Jay's next Simulation video reviews setting up a typical Non-Linear analysis using SolidWorks Simulation. In order to perform Non-Linear analysis you need Simulation premium. If your products utilize materials with non-linear behaviors such as plastics or rubbers, or loads that stress materials beyond their yield point you should consider performing Non-Linear studies on them. These studies can answer questions like, "Is my part strong enough?" Is my part over designed and can I remove material?" "Could I be using a different material?"
CADD Edge Engineering & Design Blog
Tips, Tricks & News from CADD Edge
Jay is back with another YouTube video. This time he's got some tips for meshing your models with SolidWorks Simulation. The accuracy of any FEA study is dependant on the quality of the mesh. SolidWorks simulation has a many robust Meshing options and Jay reviews them here.
SolidWorks has great tools for analyzing your designs. SolidWorks Simulation has tools for doing Stress Analysis, Thermal, Vibration, and many more. What the different capabilities are and how you can get them is often confusing for many people. Jay recorded a video blog entry going over the different analysis types and what version of Simulation or SolidWorks you need to be able to perform that type of analysis.
Disclaimer: This is probably my geekiest post to date. There is a lot of math and my explanation of the theory is not likely to be entirely accurate. You have been warned.
Being down at Foxwoods Casino for our User Conference must have inspired Jon S. from the New York office. He created a great video showing you how to create an animation of a Roulette wheel using SolidWorks Simulation Motion. Check it out, it shows how you can apply friction, motors and contacts using Simulation Motion which is part of SolidWorks Premium.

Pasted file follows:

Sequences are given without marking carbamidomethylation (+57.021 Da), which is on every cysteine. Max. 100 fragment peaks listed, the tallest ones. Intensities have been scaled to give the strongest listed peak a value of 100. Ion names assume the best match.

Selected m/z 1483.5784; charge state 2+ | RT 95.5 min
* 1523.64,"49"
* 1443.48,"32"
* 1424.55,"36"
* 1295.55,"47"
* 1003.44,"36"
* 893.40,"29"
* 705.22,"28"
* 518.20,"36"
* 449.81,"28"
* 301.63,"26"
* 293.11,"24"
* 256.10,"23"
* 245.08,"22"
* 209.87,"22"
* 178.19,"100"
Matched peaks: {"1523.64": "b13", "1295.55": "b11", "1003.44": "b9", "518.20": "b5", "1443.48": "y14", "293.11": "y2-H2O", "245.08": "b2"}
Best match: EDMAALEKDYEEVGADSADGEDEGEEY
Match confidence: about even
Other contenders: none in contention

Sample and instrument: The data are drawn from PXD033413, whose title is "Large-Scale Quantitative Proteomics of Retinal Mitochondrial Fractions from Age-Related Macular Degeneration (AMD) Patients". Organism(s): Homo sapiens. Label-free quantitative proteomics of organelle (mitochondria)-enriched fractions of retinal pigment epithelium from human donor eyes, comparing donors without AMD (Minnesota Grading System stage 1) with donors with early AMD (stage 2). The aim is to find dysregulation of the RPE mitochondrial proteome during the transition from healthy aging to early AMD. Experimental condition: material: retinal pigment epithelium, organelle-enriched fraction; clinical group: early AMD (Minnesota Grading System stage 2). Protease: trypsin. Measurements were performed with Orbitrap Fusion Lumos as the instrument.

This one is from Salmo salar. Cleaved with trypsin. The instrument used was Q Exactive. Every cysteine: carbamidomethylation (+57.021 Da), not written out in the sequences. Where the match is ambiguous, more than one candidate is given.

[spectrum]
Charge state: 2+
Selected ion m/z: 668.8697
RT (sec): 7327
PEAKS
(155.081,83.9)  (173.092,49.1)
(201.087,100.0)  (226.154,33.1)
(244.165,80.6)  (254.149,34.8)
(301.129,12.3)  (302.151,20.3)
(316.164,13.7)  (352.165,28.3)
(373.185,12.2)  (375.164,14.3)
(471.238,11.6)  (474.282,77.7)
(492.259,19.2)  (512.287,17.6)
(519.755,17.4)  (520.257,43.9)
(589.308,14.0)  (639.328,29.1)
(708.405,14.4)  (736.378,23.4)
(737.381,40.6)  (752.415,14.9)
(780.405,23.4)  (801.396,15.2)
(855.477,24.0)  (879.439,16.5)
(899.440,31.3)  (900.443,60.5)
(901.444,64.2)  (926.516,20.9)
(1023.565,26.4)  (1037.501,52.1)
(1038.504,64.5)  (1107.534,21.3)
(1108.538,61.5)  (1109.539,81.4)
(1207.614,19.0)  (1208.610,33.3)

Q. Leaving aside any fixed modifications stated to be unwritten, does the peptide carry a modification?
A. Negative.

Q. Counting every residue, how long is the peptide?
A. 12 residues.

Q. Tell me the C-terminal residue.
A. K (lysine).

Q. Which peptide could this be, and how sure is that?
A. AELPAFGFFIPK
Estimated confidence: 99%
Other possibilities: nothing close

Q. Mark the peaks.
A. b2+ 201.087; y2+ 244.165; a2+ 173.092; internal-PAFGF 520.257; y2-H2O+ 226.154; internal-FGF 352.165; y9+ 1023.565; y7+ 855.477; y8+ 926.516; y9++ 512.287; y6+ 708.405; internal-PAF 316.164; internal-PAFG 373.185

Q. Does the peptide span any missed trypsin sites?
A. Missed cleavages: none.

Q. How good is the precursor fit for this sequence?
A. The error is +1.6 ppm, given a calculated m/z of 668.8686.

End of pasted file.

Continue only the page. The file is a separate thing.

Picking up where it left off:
Even if like me you got to go to SolidWorks World there is no way that you'd be able to see everything you want. There are dozens of sessions happening simultaneously. If there are two happening at the same time you want to see you have to decide which you'll sacfrifice.
In the past if you wanted center one component on another you often had to resort to reference geometry. You would either design your parts symmetrically about a plane, or create a plane between down the center of the geometry. This wasn't hard to do in SolidWorks, and with the new "Width" plane option its even easier. But why bother when you can use the advanced "Width Mate?" John's latest video shows you how the width mate can allow you to get your parts aligned correctly in SolidWorks even faster.
With the holidays and preparations for SolidWorks World 2011, John took a little break from his weekly video tips. With all that over he's back and this week he's got a nice overview of Mult-Mate.
We've posted another of John's Tips & Tricks videos over on YouTube. If you've ever had to make changes to a sketch and it was dimensioned or constrained in a way that made it difficult you should check out this video. SolidWorks has some great tools for changing sketches and others for fixing problems in them when they occur.
Johns latest video tips are centered around reference planes and center-lines. SolidWorks 2010 revamped the interface for creating planes making the creation of certain planes a lot easier. If you work with molded parts with draft, imported parts with planes in the wrong places, or any part with symmetry you'll find John's tips this week useful.